Sam Sanders (previously the host of It’s Been a Minute, which is back with a new host — Brittany Luse of The Nod / For Coloured Nerds) has launched a new society and culture chat show with Saeed Jones and Zach Stafford called Vibe Check, dissecting news, entertainment, and culture — from Beyonce’s latest single to the battle over LGBTQ+ rights — through a queer, Black lens. This is a fun space; Sam, Saeed, and Zach are warm in conversation and their laughter is contagious. But they’re also taking a scalpel to the culture we’re living every day — examining the way it impacts the lives of Black and queer folk especially, but also, absolutely everyone. Some of the stories might seem trivial — gossip on Twitter, drama happening behind the scenes in Hollywood — but Vibe Check makes you understand why they are worthy of your attention. And their takes on bigger topics like monkey pox or the crisis in Pakistan will give you a new perspective.
Kate Winkler Dawson (host of Wicked Words) and Paul Holes (a retired cold case investigator responsible for cracking the Golden State Killer case) have come together for Buried Bones, a show that revisits cases from the 1700s through the 1960s. On each episode, Kate presents a case and Paul listens, asking questions about the investigation and offering a fresh perspective, as if he were investigating it as a contemporary case. The first story is about Manhattan millionaire and founder of Rice University William Marsh Rice, who was murdered by his own greedy lawyer Albert T. Patrick and valet Charles F. Jones — or was he? Kate and Paul sift through the old evidence and files to see how the case was handled, and Paul weighs in on what went right and what went wrong, and if the resolution (Patrick was sentenced to death at Sing Sing and Jones was sentenced to life in prison but was later freed, only to commit suicide) was just. The money Patrick and Jones were trying to get their hands on went directly to build Rice, giving us a wild murder story and the untold history of a major university in one.
There are a lot of monsters out there in true crime podcast land, but Marc Dutroux, known as “Le Monstre,” takes the cake. In June of 1995 he kidnapped and murdered two eight-year-old Belgian girls, Julie Lejeune and Mélissa Russo, sending Belgian citizens into a panic, and implanting in them a complete mistrust for local and federal authorities after they failed to catch Dutrox before he abducted and murdered three more young girls. Le Monstre is a show about one of the most twisted serial killers the world has seen, and also about a botched investigation that set Belgiums — 400,000 of them — to the streets in protest after Dutrox’s 2004 arrest, leading to reforms of the country’s justice system.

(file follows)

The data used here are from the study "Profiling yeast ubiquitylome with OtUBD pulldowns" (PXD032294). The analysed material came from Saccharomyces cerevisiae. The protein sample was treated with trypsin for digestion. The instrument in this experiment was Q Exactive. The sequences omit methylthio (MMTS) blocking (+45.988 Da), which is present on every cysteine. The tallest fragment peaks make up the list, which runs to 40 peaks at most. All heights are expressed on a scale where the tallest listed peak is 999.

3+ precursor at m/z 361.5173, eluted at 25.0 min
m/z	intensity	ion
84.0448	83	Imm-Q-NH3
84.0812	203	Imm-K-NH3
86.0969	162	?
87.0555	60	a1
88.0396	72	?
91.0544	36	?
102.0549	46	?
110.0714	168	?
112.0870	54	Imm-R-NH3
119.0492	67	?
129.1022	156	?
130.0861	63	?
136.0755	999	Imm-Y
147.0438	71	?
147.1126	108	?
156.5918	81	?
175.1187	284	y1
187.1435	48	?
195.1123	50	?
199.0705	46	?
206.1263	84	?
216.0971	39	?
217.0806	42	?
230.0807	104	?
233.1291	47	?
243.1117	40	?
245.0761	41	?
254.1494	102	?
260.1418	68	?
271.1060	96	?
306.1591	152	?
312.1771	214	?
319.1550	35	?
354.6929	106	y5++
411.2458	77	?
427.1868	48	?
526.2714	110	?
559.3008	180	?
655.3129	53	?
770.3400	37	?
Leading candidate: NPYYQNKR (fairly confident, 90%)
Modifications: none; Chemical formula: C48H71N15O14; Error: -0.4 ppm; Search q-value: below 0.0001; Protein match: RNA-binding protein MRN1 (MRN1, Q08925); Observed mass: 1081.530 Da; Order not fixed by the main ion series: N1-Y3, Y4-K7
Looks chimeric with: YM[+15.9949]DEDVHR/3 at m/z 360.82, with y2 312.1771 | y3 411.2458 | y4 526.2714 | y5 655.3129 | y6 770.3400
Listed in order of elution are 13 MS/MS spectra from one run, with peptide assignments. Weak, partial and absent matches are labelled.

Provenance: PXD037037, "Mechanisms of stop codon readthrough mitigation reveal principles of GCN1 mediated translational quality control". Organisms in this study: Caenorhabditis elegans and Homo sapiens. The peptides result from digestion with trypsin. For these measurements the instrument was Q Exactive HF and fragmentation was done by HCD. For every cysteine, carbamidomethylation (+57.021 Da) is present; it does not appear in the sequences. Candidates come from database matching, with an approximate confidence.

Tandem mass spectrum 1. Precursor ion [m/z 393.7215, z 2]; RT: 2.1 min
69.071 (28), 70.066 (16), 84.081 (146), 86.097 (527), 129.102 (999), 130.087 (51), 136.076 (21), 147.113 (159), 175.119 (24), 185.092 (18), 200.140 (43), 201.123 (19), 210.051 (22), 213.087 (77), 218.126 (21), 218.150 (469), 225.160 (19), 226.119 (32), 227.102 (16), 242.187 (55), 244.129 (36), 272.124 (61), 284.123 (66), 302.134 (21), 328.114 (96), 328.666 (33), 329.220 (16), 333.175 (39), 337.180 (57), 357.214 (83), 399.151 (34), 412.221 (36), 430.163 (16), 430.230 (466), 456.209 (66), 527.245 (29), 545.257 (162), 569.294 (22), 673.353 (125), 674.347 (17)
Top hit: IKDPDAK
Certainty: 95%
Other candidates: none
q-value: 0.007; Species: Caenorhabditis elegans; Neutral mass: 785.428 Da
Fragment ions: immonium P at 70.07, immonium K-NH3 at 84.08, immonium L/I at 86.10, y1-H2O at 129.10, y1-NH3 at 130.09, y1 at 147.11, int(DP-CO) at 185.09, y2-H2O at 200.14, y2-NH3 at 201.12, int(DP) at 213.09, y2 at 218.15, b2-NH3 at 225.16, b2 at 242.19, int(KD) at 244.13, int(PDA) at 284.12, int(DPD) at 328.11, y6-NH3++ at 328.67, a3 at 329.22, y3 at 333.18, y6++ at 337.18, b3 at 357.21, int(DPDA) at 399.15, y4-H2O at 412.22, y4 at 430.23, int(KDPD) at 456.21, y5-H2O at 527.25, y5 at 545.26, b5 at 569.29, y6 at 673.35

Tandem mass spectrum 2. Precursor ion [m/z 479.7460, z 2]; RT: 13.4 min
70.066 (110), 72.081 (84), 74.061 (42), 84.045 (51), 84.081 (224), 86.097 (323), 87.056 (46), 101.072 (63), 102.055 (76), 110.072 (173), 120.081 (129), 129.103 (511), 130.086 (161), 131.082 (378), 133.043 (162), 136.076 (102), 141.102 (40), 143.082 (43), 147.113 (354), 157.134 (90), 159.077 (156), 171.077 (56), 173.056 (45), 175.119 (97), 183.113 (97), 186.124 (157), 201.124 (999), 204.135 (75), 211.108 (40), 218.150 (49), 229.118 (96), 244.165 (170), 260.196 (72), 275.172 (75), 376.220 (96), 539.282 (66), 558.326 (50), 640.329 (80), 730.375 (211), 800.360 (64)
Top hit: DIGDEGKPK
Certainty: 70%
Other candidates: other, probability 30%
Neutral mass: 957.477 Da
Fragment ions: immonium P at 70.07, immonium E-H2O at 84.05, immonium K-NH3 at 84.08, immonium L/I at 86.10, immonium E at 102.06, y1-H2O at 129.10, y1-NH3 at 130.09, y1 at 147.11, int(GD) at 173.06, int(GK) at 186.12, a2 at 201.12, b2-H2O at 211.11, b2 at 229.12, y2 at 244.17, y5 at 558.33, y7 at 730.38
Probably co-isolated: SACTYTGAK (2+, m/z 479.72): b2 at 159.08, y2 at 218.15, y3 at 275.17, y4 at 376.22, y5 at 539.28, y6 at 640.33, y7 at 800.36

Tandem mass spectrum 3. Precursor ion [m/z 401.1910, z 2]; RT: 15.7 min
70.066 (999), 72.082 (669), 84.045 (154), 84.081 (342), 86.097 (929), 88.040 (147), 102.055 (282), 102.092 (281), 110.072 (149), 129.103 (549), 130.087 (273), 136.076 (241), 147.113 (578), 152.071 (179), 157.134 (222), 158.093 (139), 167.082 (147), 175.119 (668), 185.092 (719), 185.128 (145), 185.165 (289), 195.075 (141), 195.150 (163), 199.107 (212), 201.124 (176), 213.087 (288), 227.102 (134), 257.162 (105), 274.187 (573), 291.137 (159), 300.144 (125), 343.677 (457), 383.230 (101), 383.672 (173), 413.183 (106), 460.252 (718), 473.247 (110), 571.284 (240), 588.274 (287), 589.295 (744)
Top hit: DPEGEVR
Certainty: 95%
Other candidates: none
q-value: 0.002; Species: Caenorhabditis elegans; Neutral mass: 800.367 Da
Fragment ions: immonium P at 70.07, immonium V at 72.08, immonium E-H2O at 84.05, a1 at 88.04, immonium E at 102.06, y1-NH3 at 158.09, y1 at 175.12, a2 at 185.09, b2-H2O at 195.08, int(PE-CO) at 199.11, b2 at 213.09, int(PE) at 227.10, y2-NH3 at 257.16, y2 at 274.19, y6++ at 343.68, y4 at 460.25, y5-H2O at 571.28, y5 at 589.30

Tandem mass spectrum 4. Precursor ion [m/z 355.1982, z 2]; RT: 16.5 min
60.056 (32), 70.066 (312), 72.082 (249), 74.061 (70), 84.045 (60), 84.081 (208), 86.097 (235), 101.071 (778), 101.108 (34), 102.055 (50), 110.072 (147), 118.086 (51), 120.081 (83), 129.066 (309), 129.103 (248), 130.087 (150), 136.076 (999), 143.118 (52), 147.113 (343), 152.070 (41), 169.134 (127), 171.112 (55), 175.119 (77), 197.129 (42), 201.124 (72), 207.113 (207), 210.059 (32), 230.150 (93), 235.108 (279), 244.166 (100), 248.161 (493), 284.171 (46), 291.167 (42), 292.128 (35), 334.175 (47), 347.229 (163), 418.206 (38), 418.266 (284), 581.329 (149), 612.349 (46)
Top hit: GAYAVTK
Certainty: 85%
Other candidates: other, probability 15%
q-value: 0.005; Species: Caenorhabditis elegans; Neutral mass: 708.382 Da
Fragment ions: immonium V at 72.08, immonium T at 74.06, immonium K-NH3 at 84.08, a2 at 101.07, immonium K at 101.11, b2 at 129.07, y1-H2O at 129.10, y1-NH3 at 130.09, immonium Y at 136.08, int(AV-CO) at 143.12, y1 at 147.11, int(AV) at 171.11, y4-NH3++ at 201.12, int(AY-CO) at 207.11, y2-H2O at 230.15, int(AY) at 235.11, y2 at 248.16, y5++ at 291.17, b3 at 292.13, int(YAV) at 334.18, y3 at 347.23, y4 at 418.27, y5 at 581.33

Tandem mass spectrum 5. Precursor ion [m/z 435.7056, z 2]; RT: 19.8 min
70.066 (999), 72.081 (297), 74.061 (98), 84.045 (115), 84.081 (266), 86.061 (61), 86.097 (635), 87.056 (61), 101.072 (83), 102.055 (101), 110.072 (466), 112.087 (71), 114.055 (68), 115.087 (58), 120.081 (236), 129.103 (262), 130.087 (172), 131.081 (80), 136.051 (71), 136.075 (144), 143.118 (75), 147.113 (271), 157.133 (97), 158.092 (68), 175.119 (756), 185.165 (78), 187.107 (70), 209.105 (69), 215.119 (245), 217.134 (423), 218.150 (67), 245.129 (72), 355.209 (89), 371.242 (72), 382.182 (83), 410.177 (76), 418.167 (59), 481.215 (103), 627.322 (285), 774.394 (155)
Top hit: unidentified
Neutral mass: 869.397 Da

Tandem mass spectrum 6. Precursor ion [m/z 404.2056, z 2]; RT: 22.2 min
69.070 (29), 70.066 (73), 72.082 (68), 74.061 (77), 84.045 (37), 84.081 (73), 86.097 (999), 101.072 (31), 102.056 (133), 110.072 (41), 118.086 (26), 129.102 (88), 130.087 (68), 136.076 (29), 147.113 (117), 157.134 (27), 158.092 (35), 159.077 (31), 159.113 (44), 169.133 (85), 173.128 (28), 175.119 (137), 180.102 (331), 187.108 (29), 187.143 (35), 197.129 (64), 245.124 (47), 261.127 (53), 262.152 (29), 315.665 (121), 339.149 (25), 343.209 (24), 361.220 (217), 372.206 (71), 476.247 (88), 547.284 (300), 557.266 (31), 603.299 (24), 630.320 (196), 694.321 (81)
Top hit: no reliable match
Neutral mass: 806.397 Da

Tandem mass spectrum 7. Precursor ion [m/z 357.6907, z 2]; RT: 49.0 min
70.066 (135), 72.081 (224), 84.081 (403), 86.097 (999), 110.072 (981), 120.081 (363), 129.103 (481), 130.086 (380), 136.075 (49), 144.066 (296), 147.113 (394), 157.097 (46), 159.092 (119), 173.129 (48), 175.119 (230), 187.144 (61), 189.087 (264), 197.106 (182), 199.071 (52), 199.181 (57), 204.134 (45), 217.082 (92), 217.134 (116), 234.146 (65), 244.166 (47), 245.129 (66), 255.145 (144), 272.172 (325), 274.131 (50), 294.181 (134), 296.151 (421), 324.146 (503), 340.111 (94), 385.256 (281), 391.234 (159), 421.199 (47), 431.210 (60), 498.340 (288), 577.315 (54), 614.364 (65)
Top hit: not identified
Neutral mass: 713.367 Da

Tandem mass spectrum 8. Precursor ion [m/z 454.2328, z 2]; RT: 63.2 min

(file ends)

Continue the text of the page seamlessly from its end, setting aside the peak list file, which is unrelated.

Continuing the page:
In FOMO (Fear of Missing Out), young people living in the UK take us on audio journeys into the topics they wish they’d learned in school. The first episode gives the mic to 17-year-old Atlanta, who lives in Glasgow but spent the first few years of her life living in Uganda, where her mum is from. Most of her friends don’t know anything about the British Empire, and she uncovers uncomfortable truths about the brutal violence of Colonialism across history. Other episodes explore media reporting on queer communities and how over-policing begins with kids. Even if you already know all the facts, you’ll be swooped up by the dynamic format of storytelling and interviews, and the beautiful production.
Each week on Missing Pages, Bethanne Patrick brings us intriguing, dishy stories pulled from the wacky publishing world, leaning heavily on true crime along the way. The first episode explores the salacious story behind the book The Woman in the Window; in another, a young woman is the pawn in a plagiarism scandal that sparks a conversation about book packaging. A two-part episode about Caroline Calloway will either completely blow your mind or fill you in on surprising things you didn’t know. Bethanne has the complicated scoop but the stories are expertly sewn together with interviews, history, and commentary. It’s for people in love with books and publishing, sure, but it will also satisfy true-crime and scam fiends.
Invisibilia, the show about the “unseeable forces that control our human behaviour and shape our ideas, beliefs, and assumptions,” is taking on the theme of invisible tools of control in its new season — the stories we tell ourselves about the control we have, the loss of it, and the crutches we use to feel like it’s there. After years in lockdown and a pandemic that is still part of our lives, our worlds have been upended. No one has emerged unscathed. (Some are more scathed than others.) What can we learn about getting it all back from a dominatrix who teaches a comic how to get over their power hangup or the tale of a journey into the sea? Invisibilia tells beautiful, personal stories plucked from curious corners of the world in order to prove that while we’re obsessed with control, the loss of it might just help us find freedom.